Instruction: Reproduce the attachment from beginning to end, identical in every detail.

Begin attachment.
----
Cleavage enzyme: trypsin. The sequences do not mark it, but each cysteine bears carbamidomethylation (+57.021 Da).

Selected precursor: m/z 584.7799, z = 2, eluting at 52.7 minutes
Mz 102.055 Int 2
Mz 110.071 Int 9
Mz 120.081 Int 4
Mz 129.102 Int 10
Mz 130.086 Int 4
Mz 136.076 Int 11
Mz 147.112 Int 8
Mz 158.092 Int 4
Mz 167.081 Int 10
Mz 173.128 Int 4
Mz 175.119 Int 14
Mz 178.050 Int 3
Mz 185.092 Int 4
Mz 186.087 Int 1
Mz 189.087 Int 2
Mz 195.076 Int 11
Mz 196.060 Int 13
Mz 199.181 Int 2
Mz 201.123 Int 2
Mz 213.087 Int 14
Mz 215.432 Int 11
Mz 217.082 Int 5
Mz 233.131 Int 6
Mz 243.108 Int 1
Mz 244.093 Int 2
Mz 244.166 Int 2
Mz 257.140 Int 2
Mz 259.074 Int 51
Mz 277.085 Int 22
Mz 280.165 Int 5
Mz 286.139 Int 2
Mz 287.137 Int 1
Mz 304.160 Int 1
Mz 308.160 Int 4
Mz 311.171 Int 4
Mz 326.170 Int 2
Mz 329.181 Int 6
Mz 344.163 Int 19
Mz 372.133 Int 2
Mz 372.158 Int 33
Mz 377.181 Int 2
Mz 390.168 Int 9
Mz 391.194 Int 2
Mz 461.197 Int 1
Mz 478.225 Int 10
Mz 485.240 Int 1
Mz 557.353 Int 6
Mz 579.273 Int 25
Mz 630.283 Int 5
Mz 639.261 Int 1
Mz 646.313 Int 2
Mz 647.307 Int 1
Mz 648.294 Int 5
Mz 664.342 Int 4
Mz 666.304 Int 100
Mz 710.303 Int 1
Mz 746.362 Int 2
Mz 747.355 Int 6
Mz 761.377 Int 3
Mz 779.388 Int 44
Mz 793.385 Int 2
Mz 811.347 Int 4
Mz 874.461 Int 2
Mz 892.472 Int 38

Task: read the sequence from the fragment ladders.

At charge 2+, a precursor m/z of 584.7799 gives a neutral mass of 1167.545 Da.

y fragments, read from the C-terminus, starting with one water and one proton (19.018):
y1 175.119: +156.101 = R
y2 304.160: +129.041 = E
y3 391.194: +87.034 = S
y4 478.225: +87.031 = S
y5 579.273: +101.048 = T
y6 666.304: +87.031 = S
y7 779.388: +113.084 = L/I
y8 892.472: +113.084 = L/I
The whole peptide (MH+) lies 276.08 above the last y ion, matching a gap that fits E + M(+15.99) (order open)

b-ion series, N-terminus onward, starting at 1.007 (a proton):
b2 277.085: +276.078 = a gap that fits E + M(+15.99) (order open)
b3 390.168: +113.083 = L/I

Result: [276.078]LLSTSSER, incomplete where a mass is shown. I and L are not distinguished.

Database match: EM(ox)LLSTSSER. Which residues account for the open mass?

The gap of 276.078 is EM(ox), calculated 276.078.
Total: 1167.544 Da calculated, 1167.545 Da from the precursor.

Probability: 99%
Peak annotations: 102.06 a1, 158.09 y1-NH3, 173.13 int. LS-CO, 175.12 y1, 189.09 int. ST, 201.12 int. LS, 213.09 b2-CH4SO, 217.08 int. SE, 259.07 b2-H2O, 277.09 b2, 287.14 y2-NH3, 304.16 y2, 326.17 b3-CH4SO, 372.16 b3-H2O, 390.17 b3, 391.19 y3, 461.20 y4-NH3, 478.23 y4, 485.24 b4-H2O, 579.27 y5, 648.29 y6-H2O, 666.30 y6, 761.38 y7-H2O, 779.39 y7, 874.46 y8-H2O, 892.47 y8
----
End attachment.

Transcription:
Cleavage enzyme: trypsin. The sequences do not mark it, but each cysteine bears carbamidomethylation (+57.021 Da).

Selected precursor: m/z 584.7799, z = 2, eluting at 52.7 minutes
Mz 102.055 Int 2
Mz 110.071 Int 9
Mz 120.081 Int 4
Mz 129.102 Int 10
Mz 130.086 Int 4
Mz 136.076 Int 11
Mz 147.112 Int 8
Mz 158.092 Int 4
Mz 167.081 Int 10
Mz 173.128 Int 4
Mz 175.119 Int 14
Mz 178.050 Int 3
Mz 185.092 Int 4
Mz 186.087 Int 1
Mz 189.087 Int 2
Mz 195.076 Int 11
Mz 196.060 Int 13
Mz 199.181 Int 2
Mz 201.123 Int 2
Mz 213.087 Int 14
Mz 215.432 Int 11
Mz 217.082 Int 5
Mz 233.131 Int 6
Mz 243.108 Int 1
Mz 244.093 Int 2
Mz 244.166 Int 2
Mz 257.140 Int 2
Mz 259.074 Int 51
Mz 277.085 Int 22
Mz 280.165 Int 5
Mz 286.139 Int 2
Mz 287.137 Int 1
Mz 304.160 Int 1
Mz 308.160 Int 4
Mz 311.171 Int 4
Mz 326.170 Int 2
Mz 329.181 Int 6
Mz 344.163 Int 19
Mz 372.133 Int 2
Mz 372.158 Int 33
Mz 377.181 Int 2
Mz 390.168 Int 9
Mz 391.194 Int 2
Mz 461.197 Int 1
Mz 478.225 Int 10
Mz 485.240 Int 1
Mz 557.353 Int 6
Mz 579.273 Int 25
Mz 630.283 Int 5
Mz 639.261 Int 1
Mz 646.313 Int 2
Mz 647.307 Int 1
Mz 648.294 Int 5
Mz 664.342 Int 4
Mz 666.304 Int 100
Mz 710.303 Int 1
Mz 746.362 Int 2
Mz 747.355 Int 6
Mz 761.377 Int 3
Mz 779.388 Int 44
Mz 793.385 Int 2
Mz 811.347 Int 4
Mz 874.461 Int 2
Mz 892.472 Int 38

Task: read the sequence from the fragment ladders.

At charge 2+, a precursor m/z of 584.7799 gives a neutral mass of 1167.545 Da.

y fragments, read from the C-terminus, starting with one water and one proton (19.018):
y1 175.119: +156.101 = R
y2 304.160: +129.041 = E
y3 391.194: +87.034 = S
y4 478.225: +87.031 = S
y5 579.273: +101.048 = T
y6 666.304: +87.031 = S
y7 779.388: +113.084 = L/I
y8 892.472: +113.084 = L/I
The whole peptide (MH+) lies 276.08 above the last y ion, matching a gap that fits E + M(+15.99) (order open)

b-ion series, N-terminus onward, starting at 1.007 (a proton):
b2 277.085: +276.078 = a gap that fits E + M(+15.99) (order open)
b3 390.168: +113.083 = L/I

Result: [276.078]LLSTSSER, incomplete where a mass is shown. I and L are not distinguished.

Database match: EM(ox)LLSTSSER. Which residues account for the open mass?

The gap of 276.078 is EM(ox), calculated 276.078.
Total: 1167.544 Da calculated, 1167.545 Da from the precursor.

Probability: 99%
Peak annotations: 102.06 a1, 158.09 y1-NH3, 173.13 int. LS-CO, 175.12 y1, 189.09 int. ST, 201.12 int. LS, 213.09 b2-CH4SO, 217.08 int. SE, 259.07 b2-H2O, 277.09 b2, 287.14 y2-NH3, 304.16 y2, 326.17 b3-CH4SO, 372.16 b3-H2O, 390.17 b3, 391.19 y3, 461.20 y4-NH3, 478.23 y4, 485.24 b4-H2O, 579.27 y5, 648.29 y6-H2O, 666.30 y6, 761.38 y7-H2O, 779.39 y7, 874.46 y8-H2O, 892.47 y8